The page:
Brewing can be a very personal thing. Homebrew is a product made from scratch using only your own labor and some grain, and I take a lot of pride in having a great beer that I made myself. I’m always looking for ways to connect more with what I’m brewing, so a couple of years ago I started a hops garden in my backyard. Cultivating hops is a great way to have a more involved brewing experience, and it can save you some money to boot.
Hops grow in a huge variety of climates all over the world, and wild hops are often abundant. Odds are you know someone with some wild hops growing somewhere in their yard. Talk to them and you’ll find that it’s often harder to NOT grow hops. Hops are tenacious, luckily for us, and they require very little care. Now that my plants are established, I don’t even water them anymore unless we’re in a drought. Even then I don’t generally bother, they’re still just hops after all, but they always seem to do fine.
Check out our article about Adding Hops to Your Boil.
To grow your own hops, the first thing you’ll want to do is find a supplier of hops rhizomes. There are dozens of suppliers all over the place and I don’t really recommend one over the others, so do a quick web search and you’re bound to find plenty of vendors. Rhizomes can typically only be ordered once a year, near the end of March, so now’s a good time to find a supplier. When they arrive, stick them in the fridge until you have time to plant them, but I wouldn’t wait longer than a week.
Once you get your rhizomes there’s not a ton more to do than stick them in the ground. You’ll want to plant them in an inch or two of dirt, and don’t plant them too close together. Be a little picky choosing your site; hops like sun, so don’t give them something too shady and avoid the north side of your house. As I said before, once they’re established hops pretty much grow on auto pilot, but while they’re new you need to keep them well watered so be diligent. Don’t go overboard though, you still need to let the ground dry out once and a while or your plants will rot.
Hops grow up, not out, so you need some type of support structure for them. I planted mine by the side of my house and ran a bunch of strands of twine up towards the gutters, but you can always just use a trellis instead. As the plants start growing, make sure they’re grabbing your structure and feel free to move them around a bit to help them out. (We’ll get some pictures in the Spring/Summer time)
For your first year growing hops, that’s probably it. Young plants often take two years to start producing hops cones, sometimes even three. It’s not unheard of to get cones right away, but don’t hold your breath. Cones or no, at the end of the year you’ll want to cut everything down significantly. I actually cut mine almost all the way to the root, though some sources say you should leave six inches or so. If you live in a cold climate, it’s good to put some straw over the plants to insulate them at the end of the season.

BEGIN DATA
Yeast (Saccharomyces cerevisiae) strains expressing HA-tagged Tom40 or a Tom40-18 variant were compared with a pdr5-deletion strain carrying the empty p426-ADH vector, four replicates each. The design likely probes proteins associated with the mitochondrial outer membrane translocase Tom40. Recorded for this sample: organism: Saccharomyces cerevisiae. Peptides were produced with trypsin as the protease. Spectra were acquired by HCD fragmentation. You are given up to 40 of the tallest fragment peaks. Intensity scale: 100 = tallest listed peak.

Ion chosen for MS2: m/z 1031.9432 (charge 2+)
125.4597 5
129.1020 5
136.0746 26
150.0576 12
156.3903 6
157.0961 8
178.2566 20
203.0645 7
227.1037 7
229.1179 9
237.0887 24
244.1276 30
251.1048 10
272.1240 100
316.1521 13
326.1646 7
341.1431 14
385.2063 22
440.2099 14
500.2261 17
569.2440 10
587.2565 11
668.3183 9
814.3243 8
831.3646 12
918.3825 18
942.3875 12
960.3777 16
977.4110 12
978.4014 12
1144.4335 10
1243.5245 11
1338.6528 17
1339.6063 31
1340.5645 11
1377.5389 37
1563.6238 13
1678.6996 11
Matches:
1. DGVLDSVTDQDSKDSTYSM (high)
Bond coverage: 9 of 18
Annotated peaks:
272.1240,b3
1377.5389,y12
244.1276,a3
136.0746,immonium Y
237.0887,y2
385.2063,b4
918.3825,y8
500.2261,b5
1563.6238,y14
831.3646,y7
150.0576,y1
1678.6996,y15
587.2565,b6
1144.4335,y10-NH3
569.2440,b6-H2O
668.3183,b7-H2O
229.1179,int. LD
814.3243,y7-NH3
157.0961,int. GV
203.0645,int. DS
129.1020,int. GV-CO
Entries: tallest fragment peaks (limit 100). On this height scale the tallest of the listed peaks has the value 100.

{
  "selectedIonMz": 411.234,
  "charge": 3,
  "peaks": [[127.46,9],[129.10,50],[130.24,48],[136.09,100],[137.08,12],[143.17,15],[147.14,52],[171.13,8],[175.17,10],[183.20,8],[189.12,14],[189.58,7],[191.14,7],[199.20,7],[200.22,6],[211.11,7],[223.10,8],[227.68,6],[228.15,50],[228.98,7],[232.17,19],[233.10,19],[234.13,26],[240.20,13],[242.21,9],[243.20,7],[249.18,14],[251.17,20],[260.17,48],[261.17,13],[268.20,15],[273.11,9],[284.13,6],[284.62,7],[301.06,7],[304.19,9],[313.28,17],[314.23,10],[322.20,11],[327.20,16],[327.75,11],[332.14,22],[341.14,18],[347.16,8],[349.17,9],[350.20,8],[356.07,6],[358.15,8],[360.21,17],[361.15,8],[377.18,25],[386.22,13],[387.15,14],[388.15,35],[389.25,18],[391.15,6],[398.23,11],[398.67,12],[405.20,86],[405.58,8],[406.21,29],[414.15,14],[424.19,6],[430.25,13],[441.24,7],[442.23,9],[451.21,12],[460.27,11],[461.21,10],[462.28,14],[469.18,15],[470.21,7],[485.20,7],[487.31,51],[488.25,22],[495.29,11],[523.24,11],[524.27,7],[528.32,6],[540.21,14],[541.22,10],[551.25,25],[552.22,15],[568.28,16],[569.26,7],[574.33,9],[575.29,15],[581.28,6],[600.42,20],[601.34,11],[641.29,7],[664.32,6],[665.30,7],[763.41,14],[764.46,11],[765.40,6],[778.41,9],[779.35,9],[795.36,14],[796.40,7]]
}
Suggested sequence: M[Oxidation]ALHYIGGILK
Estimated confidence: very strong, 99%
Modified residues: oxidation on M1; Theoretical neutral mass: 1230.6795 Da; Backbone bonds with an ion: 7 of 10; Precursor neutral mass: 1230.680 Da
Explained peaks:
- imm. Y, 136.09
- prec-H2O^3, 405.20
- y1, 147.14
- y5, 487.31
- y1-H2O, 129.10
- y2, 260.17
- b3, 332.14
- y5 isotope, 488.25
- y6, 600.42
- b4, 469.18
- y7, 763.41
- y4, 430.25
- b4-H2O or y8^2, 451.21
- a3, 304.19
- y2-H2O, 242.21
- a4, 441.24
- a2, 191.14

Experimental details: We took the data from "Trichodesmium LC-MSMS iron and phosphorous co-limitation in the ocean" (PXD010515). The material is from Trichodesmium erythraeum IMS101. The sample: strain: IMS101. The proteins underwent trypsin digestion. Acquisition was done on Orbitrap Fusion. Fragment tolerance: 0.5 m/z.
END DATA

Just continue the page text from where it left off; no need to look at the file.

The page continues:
From year two on, you’ll follow the same basic pattern. Prune the first few growths that sprout each season. Your next sprouts will be heartier. Once you’ve got three or four strong shoots, prune back the others for the rest of the season. This will keep the plant’s energy focused and you’ll get better hops.
Sometime in late summer or early fall your hops will be ready to harvest. Towards the end of the season, the hops will start to dry out and get less dense. Try a squish test; if you squeeze a cone does it spring back into form? Does it make your hands smell like hops? Great, it’s probably time to pick them. Dark green or squishy hops aren’t ready yet, so be patient. I find it safer to harvest a little on the late side rather than early, but don’t let them start to brown either.
You’ll still need to dry your hops before you use them. There’s lots of different ways to accomplish this. The low tech version is just to set them outside for a while on a screen. It works just fine, but it takes some time. You can dry them in an oven on very low temp, but you’ll have to pay close attention to avoid crisping them. The high tech version is to buy a food dehydrator, but that’s probably a waste of money just for hops. I do the oven method myself, and it works great.
Once dry, use your hops like you’d use any other, and you’ll find that they are at least as good as any commercial hop. Now all you have to do is sit back and bask in the pride you’ll have knowing that your homebrew is just that much more homemade.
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